about ocean habitats who may talk with students who read
vocabulary, and some science texts for young children even
about desert habitats) get together to talk about what they
promote misconceptions by using less accurate words (e.g.,
learned. In the Habitats unit, students are instructed as follows:
sleep for dormant). National Geographic Science uses key
“Compare the habitats in your books. How are they different?
vocabulary for each topic and provides children with plenty of
How are they alike?” Because children in different groups have
support for learning new words —definitions, repeated uses in
not read one another’s books, these are authentic
multiple contexts, illustrative graphics, and opportunities to
opportunities for discussion, and allow all children, even those
use the words in discussion and inquiry activities.
in the lowest group, to share their expertise on a particular
One of the things I am most proud of in National Geographic
Science is that the program is designed to teach all children the
Authentic Writing Young children need opportunities to
key vocabulary of each unit, regardless of their reading level.
write as well as to read and discuss informational text. In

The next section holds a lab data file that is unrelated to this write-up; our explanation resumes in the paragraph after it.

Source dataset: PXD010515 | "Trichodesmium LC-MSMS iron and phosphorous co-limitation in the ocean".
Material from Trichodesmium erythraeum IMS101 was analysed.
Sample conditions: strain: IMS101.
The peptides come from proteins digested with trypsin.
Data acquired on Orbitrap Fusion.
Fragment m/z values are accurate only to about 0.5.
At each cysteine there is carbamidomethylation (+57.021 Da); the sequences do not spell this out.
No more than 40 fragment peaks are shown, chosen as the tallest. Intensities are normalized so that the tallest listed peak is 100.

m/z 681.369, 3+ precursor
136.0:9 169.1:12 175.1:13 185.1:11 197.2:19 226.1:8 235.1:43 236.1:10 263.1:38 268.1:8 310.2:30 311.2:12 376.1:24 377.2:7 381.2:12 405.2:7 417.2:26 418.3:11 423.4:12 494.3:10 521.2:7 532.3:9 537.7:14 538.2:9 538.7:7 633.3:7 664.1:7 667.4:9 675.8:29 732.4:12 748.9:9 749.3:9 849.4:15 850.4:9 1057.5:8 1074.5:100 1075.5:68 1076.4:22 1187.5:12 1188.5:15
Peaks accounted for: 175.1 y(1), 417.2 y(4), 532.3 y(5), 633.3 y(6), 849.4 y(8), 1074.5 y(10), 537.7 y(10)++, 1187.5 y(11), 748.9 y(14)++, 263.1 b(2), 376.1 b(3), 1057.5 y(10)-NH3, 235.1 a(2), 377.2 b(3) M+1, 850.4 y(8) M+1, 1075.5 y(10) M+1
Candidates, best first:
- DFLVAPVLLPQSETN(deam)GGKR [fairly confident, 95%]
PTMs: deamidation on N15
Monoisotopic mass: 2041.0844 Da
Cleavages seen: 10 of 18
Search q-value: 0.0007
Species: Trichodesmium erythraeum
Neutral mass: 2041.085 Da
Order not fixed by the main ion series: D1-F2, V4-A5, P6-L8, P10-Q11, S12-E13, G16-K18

This is critical because otherwise we are placing children with
National Geographic Science, children have opportunities to
lower reading levels at a further disadvantage by denying
write in their science notebooks and through writing projects
them opportunities to learn important vocabulary needed for
suggested for each unit. Writing projects are launched by
understanding content in present and future reading.
reading the unit’s Write About book These books connect to
Strategy Instruction Teaching comprehension strategies
improves reading comprehension even in primary grade
children (e.g., Pearson & Duke, 2002; Roberts & Duke, in press;
Stahl, 2004). The kindergarten units of National Geographic
Science teach children to preview and predict and to monitor
and fix up. In later grades, students are also taught to make
the unit’s science content and are specifically designed to
exemplify a target genre (expository, persuasive, procedural, or
nonfiction narrative) and to demonstrate many elements of
authors’/writers’ craft in that genre, such as use of an opening
to engage the reader in expository text or use of compelling
photographs to incite action in persuasive text.
inferences and sum up. The teacher’s edition is designed so that
After reading these mentor texts, children have the
teachers who are already teaching these strategies can use the
opportunity to write their own texts in these genres. For
materials to reinforce the strategies, and teachers who are new
example, after reading the book How To Make a Wind Vane by
to teaching these strategies have important information they
Kathryn Kuhn in the weather unit, one writing project option is